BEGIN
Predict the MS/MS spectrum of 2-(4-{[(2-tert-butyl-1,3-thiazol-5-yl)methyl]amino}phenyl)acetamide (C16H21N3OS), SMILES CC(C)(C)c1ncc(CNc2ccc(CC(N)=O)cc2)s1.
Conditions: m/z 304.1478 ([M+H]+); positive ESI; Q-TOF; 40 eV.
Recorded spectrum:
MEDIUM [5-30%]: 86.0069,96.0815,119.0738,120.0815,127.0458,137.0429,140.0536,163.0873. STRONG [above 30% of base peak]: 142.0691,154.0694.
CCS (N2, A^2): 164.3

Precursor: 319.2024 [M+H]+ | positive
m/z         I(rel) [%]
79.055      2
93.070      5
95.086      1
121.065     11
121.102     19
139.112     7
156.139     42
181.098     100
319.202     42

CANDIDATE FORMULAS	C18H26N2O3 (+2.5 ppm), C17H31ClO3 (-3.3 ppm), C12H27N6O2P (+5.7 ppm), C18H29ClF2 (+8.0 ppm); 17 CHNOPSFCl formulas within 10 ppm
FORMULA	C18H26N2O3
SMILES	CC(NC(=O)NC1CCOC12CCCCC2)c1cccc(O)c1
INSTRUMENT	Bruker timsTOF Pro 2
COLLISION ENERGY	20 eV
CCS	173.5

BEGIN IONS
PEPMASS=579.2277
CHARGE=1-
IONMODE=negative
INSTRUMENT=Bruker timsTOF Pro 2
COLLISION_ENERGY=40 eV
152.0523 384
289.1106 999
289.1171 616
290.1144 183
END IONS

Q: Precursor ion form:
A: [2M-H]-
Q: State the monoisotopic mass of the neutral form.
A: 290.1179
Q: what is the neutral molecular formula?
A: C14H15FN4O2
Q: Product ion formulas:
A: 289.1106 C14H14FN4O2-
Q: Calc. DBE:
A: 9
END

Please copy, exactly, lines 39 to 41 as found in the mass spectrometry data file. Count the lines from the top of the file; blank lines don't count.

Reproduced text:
A: C14H15FN4O2
Q: Product ion formulas:
A: 289.1106 C14H14FN4O2-